現代の木工藝の展開 ―現代から未来へ―



木工藝の継承はまず手技の継承として始まるが、師から弟子へという形での継承が不可能になりつつある現代にあって、木工の公的教育機関の不在は大きな障害である。そこで昨年から工房に5名の若手作家を集め研究会を始めた。技の練磨とともに、私たちは何を美しきもの、めでたきものと捉えてきたかという日本の美の伝統を伝え、若い木工藝作家の誕生を願ってのことである。創意の連なりこそが伝統であり、歴史と切り離された「トレンド」ではなく、連綿と続く歴史の最先端としての「モダン」を目指し、 工藝の心の継承に努めている。

須田 賢司


The Development of Contemporary Woodwork
—From the Present to the Future

I was born into a woodworking family, the third generation to work in this field after my grandfather, Sogetsu, and my father, Sosui. I am very aware of the long history of woodworking in Japan that lies behind me andcontinue to show my works of fine woodwork mainly through the Japan Traditional Kogei: Art Crafts Exhibition.

As the name suggests, the Japan Traditional Kogei: Art Crafts Exhibition focuses on traditional crafts, but while the works are limited to various forms of work, it provides a venue where people can present ‘craftwork as a form of artistic expression’. I was born the same year that this exhibition was first established and during my life I have made an effort to move away from ‘cabinetmaking’ and its role in society as a form of manufacture, choosing instead to strive to become independent as an ‘artist’. Using traditional techniques and an orthodox stance towards kogei (art crafts), I aim to use kogei as a form of expression to create artistic works. My motto is ‘Seiga’, ‘sei’ meaning ‘purity’ and ‘ga’ elegance, and I try to express this through works possessing a pure, refined elegance. The word ‘Ga’ also possesses a nuance of being ‘proper’, standing in contrast to ‘common’. I believe that this is the true meaning of ‘kogei’ and I use the Japanese term ‘kogei’ for my work to show my determination to follow the orthodox tradition.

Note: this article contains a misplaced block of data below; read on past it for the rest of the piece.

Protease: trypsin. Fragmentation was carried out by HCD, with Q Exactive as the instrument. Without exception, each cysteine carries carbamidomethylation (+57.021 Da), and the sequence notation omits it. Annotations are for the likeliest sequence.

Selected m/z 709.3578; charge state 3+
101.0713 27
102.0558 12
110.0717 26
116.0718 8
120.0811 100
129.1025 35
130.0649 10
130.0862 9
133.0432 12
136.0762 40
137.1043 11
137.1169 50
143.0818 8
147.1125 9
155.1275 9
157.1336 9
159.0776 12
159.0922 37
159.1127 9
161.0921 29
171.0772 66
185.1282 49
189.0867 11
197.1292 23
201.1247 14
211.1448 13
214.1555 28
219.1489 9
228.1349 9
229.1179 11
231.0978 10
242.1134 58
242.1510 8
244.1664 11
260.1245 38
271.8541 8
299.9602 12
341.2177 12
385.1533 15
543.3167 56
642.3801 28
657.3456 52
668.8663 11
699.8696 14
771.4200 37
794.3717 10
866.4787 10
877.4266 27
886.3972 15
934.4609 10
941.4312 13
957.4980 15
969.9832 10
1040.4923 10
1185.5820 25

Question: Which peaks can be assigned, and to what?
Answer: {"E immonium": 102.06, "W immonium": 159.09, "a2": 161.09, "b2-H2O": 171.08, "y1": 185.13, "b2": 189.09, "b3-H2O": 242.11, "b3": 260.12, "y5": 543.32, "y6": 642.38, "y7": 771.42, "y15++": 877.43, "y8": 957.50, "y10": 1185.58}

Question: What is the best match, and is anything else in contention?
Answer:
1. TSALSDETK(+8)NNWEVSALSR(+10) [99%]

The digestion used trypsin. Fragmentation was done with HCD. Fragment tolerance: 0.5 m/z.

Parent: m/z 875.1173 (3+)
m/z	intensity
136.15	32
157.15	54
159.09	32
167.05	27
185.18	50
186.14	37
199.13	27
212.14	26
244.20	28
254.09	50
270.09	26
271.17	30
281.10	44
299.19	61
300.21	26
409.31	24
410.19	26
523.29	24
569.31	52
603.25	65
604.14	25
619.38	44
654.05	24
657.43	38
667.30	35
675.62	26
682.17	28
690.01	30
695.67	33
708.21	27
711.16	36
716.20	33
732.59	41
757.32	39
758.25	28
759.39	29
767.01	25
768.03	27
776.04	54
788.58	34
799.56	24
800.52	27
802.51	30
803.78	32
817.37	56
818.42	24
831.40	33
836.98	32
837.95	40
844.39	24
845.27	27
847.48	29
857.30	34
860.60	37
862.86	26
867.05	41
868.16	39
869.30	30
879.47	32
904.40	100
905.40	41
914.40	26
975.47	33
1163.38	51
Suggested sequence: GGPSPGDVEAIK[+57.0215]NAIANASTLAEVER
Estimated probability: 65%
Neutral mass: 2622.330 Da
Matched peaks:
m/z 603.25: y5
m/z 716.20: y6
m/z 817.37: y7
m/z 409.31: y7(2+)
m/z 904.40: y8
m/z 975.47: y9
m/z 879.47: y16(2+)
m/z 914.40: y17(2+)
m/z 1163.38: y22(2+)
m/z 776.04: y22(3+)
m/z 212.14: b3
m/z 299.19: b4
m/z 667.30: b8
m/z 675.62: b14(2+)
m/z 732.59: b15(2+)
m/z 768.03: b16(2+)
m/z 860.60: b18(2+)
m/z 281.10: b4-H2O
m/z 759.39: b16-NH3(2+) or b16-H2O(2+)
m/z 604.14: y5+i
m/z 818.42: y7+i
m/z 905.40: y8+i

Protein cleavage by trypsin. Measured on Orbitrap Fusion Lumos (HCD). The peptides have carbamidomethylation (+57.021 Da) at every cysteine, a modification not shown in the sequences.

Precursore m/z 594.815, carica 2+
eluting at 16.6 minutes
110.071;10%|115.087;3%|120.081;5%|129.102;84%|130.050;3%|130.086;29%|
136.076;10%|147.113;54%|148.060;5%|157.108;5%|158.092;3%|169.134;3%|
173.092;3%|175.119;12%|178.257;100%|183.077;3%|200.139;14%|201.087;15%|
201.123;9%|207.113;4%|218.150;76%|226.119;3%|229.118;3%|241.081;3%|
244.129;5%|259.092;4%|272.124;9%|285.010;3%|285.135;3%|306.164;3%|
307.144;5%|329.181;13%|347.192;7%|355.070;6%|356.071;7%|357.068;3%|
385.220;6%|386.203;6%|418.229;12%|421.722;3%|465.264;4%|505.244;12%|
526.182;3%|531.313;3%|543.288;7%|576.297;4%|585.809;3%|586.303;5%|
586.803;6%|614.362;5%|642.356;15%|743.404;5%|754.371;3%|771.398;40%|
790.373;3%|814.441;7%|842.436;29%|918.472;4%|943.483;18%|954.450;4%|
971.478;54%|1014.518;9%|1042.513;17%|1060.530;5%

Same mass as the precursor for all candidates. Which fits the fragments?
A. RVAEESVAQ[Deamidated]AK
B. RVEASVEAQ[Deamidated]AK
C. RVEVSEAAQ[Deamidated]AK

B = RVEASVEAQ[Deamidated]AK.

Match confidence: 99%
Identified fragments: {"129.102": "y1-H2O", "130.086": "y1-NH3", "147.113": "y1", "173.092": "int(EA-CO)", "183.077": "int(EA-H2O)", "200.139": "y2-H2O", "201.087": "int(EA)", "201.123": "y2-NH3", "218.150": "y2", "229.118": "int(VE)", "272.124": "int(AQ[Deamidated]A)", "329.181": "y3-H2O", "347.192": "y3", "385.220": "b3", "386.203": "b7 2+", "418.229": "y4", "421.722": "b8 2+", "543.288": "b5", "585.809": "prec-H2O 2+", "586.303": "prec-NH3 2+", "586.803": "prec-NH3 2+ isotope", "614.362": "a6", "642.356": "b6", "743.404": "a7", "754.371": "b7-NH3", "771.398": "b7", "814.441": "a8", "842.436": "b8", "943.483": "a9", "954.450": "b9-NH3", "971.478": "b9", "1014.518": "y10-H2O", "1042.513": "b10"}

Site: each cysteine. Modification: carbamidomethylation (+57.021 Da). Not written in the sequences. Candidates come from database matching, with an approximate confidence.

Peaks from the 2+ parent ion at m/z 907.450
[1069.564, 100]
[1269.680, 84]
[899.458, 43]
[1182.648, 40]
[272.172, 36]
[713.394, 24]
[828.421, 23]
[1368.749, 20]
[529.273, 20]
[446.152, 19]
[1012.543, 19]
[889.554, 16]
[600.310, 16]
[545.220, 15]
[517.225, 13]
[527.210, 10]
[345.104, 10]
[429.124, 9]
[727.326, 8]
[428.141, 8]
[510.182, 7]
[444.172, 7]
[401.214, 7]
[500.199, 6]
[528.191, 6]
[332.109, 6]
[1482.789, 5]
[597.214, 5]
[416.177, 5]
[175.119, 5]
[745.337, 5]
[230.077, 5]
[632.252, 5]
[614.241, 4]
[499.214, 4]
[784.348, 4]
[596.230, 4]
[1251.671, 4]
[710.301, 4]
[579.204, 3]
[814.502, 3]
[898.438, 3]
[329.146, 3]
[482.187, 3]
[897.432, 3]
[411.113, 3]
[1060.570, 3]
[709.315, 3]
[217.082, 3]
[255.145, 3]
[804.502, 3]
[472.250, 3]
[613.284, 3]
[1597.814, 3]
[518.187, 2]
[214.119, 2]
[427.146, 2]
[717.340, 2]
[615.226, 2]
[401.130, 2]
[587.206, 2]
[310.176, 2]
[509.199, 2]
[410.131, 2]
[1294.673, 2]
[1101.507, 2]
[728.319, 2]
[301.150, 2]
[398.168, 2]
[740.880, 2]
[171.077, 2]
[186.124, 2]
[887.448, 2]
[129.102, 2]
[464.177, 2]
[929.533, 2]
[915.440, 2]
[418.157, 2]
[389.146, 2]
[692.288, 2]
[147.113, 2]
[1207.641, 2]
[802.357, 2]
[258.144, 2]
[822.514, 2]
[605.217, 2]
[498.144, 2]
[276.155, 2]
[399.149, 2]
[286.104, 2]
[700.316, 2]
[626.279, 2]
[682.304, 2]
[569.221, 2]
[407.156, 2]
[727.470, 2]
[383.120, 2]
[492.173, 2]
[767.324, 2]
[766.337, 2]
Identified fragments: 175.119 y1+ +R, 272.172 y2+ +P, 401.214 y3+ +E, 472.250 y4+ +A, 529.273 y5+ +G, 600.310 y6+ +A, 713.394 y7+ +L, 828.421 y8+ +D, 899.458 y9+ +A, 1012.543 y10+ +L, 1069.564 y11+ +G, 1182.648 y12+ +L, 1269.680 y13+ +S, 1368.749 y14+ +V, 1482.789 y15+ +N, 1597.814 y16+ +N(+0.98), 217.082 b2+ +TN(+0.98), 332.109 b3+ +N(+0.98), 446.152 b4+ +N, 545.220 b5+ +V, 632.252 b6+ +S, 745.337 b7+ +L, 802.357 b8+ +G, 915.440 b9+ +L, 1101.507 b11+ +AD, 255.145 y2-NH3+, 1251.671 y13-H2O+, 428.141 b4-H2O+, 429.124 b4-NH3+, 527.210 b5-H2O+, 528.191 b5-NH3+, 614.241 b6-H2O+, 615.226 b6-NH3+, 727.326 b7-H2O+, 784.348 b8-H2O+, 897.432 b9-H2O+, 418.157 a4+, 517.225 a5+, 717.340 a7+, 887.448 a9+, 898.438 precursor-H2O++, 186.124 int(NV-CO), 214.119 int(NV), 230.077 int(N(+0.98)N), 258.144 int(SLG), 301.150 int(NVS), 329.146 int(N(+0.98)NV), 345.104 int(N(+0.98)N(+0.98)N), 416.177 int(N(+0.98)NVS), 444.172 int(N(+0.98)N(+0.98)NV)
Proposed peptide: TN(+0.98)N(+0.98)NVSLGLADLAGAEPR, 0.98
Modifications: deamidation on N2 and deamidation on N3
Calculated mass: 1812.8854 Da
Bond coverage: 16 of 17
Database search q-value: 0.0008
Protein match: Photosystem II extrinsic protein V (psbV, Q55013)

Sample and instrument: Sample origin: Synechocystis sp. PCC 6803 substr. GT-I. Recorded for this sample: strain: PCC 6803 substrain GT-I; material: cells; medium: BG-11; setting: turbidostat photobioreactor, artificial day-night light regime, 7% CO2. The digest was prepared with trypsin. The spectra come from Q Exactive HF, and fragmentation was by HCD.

The passing down of woodworking traditions begins with the transmission of techniques, but today, when it is becoming increasingly difficult for these to be transmitted directly from master to apprentice, I feel the absence of a government-run educational facility is a great handicap. In order to help overcome this, beginning last year, I have invited five young craftsmen to come to my workshop to participate in a study group. In addition to the refinement of techniques, I also teach them the Japanese traditions of beauty, of what is considered beautiful or auspicious, in an effort to cultivate new fine woodworkers. The continuation of creativity is the true essence of tradition, it has nothing to do with mere ‘trends’ that are divorced from history, and I aim for a ‘modernity’ that stands at the summit of the accumulation of history, that is the heart of ‘kogei’ that I wish to pass on.

SUDA Kenji